This post originally appeared on October 3, 2017.
They felt the wind and thought it was their own breath.
When El Paso blew up, say from somewhere around 2008 until 2012, because of the expansion of Fort Bliss and the influx of refugees from the violence in Juarez, our city “leaders” couldn’t believe how smart they were. What they saw as their success spurred them to take risks. That success gave them license to gamble on an expensive capital improvements program.
Whether of not the citizens wanted it.
The extant regime decide to disguise their goals because they thought they knew better than the voting masses.
In a way, they attacked democracy. Instead of giving the citizens a real choice, they sanitized the options. They bundled the Quality of Life projects so the voters wouldn’t get to cherry-pick their favorites. If you thought El Paso would benefit from a Children’s Museum, or libraries, you had to support an arena they disguised as a Multipurpose Performing Arts Center.
Why did they do it that way?
Because they thought they knew better than us. They ignored the Wisdom of Crowds. They thought the voters were too ignorant to know what was good for them, so they tricked the citizens. They spent hundreds of thousands of dollars convincing El Pasoans that those Quality of Life projects were necessary.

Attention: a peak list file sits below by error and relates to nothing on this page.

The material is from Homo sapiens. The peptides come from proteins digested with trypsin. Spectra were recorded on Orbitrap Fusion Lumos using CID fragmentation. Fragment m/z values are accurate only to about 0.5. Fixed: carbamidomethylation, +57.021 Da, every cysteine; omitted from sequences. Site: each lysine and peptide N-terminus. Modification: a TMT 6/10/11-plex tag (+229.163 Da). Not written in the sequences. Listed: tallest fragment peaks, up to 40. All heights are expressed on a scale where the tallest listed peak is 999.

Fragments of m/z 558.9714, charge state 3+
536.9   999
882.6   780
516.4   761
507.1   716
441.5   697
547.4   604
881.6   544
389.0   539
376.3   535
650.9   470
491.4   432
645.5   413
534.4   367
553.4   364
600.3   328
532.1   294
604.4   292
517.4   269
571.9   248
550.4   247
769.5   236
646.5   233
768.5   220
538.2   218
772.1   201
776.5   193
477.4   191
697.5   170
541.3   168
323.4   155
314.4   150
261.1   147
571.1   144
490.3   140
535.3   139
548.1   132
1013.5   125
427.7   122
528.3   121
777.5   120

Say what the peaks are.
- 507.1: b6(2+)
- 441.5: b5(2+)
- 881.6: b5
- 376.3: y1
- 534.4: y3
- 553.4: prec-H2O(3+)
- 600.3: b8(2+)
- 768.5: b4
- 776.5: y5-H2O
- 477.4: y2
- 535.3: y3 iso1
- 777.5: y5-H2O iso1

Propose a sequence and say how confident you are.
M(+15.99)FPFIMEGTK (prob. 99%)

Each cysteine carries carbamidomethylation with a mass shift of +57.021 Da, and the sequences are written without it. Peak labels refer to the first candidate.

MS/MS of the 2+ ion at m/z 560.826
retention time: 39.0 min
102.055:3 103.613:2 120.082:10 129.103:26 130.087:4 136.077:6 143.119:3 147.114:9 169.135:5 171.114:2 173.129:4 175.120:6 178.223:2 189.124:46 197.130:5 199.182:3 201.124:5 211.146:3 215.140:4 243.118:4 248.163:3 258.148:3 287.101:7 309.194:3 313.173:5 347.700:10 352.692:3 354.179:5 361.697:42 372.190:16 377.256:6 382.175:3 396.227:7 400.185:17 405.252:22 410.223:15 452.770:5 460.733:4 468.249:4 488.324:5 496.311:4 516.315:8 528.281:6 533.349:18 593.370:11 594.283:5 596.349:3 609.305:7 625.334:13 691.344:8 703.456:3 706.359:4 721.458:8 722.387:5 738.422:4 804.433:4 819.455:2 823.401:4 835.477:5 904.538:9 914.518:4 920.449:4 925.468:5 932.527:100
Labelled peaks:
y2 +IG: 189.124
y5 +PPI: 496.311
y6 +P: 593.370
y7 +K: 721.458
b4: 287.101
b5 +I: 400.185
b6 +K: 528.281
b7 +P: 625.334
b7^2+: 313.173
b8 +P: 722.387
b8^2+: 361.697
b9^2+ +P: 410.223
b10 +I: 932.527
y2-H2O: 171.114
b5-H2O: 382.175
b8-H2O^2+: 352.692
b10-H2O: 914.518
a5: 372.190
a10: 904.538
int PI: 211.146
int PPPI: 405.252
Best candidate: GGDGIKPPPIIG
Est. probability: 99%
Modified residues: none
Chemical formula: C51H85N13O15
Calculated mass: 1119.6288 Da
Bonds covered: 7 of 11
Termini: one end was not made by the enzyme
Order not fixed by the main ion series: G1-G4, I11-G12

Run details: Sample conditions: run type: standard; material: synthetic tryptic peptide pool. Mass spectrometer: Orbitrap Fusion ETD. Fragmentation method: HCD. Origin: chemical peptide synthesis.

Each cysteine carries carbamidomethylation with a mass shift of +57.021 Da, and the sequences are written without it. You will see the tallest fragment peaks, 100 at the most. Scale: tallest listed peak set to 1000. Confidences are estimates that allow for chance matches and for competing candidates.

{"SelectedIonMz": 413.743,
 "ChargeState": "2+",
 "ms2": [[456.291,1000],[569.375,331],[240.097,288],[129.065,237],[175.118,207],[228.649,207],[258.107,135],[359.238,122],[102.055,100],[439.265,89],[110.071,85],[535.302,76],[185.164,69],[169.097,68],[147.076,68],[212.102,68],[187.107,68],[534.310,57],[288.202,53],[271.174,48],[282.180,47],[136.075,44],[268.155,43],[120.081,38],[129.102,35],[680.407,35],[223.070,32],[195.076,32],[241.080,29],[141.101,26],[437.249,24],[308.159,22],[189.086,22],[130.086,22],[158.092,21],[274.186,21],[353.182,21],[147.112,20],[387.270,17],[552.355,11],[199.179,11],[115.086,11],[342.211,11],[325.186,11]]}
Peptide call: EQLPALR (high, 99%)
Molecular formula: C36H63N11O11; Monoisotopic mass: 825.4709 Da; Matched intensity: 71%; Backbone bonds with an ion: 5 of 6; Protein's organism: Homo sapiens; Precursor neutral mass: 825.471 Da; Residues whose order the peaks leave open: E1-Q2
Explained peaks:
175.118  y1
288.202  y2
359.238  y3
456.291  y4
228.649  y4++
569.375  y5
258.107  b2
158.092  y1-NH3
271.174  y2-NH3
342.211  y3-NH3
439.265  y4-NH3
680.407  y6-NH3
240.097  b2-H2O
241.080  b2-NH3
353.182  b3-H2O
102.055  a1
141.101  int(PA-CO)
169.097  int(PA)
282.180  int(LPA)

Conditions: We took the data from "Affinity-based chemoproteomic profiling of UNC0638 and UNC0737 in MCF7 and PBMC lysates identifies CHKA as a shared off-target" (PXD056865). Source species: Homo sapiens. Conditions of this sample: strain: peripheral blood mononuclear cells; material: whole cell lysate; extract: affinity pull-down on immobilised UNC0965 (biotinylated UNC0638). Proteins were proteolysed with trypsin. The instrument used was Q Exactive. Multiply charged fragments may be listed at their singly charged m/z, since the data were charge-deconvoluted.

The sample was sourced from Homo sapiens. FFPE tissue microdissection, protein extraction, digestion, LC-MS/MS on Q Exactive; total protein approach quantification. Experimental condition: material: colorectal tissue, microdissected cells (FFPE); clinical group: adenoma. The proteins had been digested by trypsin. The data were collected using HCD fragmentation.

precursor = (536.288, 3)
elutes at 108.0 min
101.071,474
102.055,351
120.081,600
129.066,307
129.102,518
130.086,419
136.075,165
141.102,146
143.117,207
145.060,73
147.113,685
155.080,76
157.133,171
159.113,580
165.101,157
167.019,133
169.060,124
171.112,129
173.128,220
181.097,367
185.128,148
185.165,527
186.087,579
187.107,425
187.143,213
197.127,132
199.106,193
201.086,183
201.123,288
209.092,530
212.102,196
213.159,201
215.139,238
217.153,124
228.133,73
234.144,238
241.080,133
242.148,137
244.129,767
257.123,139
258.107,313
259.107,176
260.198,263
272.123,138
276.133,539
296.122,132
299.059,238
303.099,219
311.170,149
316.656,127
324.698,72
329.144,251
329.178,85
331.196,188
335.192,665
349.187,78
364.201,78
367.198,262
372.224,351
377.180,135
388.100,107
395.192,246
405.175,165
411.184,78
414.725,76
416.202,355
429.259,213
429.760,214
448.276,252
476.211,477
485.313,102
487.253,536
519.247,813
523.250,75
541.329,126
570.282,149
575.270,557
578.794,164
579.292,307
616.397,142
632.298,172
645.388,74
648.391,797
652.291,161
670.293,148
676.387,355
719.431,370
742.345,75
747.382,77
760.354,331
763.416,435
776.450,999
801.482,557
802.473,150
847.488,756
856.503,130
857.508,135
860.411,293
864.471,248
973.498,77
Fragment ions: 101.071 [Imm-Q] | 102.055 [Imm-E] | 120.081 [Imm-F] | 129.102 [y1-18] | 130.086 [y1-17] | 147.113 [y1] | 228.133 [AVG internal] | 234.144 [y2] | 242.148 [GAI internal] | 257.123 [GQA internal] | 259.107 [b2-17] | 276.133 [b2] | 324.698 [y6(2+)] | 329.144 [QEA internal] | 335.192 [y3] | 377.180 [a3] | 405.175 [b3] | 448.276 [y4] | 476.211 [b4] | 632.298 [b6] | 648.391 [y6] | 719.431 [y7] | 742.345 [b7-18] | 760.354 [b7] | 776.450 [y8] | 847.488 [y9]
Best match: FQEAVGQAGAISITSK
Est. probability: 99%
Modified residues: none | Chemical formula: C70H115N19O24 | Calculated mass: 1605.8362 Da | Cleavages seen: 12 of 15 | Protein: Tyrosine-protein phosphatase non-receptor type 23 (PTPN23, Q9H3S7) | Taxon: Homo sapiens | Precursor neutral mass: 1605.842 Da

Part of their pitch was that the projects were cheap.
Remember, our past CFO promised us that our property taxes wouldn’t go up very much. But that misdirection was based on inflated expectations of our community’s population and income growth, and false assumptions about the projects’ cost.
Here’s an October 26, 2015 article from the El Paso Inc.
[El Paso City Manager Tommy] Gonzalez, who hired Freese and Nichols to do an overall analysis and a second firm, HNTB, to delve into transportation issues, said he is ready to do what’s necessary to get things moving.
That includes pushing ahead with the Downtown quality of life projects – an arena, children’s museum and Hispanic cultural center.
The city is seeking a private sector company to select the best site for the $180-million arena and to manage the project.
“We have got to get beyond the fact that in 2012, they didn’t budget for inflationary increases, they did not budget for the operation and maintenance of those projects.
“We have to get beyond that; tell the council straight up this is what it’s going to cost.”
. . .
In all, the projected cost of projects the city is looking at is $1.3 billion.
They used lies. Con games. Bait and switch.
That doesn’t sound like democracy to me.